On being thickheaded about breathing. . . my cousin owns a Gym in NC and is "in shape" (but inflexible). We were having a discussion about proper breathing technique while doing exercise and he just wouldn't listen! Not that that's new, but he was so stuck in his own view of an imposed breathing technique instead of doing what the movement demands that he would try to bottleneck my points and examples such that i couldn't disagree with him.

And i got Casanegra from the library. I only got through three pages, but i like how it reads like a detective novel, which is different for you (and your kin/friend).

Steven Barnes said...

What does "bottleneck" mean, dude? And your cousin sounds like he's found something that works for him. It's hard to change someone's mind when they like the results. Best answer? Take REALLY good care of yourself, and people will ask you what you're doing. Then you can share.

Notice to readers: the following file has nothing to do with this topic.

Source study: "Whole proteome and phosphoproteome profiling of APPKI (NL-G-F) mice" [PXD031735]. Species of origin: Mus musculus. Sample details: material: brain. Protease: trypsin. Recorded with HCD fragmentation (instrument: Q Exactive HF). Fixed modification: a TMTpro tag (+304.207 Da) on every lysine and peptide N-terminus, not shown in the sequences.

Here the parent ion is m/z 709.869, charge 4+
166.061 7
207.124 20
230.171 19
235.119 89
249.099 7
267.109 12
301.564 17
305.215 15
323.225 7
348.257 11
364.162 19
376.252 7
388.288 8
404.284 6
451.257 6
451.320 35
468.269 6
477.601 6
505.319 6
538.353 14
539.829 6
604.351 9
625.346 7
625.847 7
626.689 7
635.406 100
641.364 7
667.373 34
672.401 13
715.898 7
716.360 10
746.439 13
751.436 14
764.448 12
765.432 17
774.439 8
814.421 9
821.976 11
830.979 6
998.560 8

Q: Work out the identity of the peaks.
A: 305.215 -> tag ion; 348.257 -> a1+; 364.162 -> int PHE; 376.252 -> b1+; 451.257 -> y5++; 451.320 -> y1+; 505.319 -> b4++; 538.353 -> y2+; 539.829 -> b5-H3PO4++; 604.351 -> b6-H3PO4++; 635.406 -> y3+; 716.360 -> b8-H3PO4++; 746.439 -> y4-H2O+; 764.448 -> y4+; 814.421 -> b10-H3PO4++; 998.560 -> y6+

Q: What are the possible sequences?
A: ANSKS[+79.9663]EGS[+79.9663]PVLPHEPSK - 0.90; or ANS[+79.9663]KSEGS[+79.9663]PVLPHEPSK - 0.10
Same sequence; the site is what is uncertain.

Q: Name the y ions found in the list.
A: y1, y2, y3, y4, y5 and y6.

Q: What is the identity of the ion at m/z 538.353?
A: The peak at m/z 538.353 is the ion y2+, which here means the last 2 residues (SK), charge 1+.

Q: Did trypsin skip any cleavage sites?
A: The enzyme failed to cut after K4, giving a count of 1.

B Woodson said...

He and i were talking about the 'natural' (agreed word/be breathed) versus 'optimal' (his word/forced) way to breathe. In his teaching and practice he would force an inhale on the downstroke of a squat and then have a forced exhale on the upstroke, which he called optimal breathing.

He wouldn't acknowledge that the forced inhale on the downstroke was imposed and not natural according to the movement, saying it was 'optimal' (oxygenating therefore energizing for the next movement), which thereby would give a natural/forced exhale on the upstroke. In his analysis this forced breath was right as the inhale was in preparation for exertion.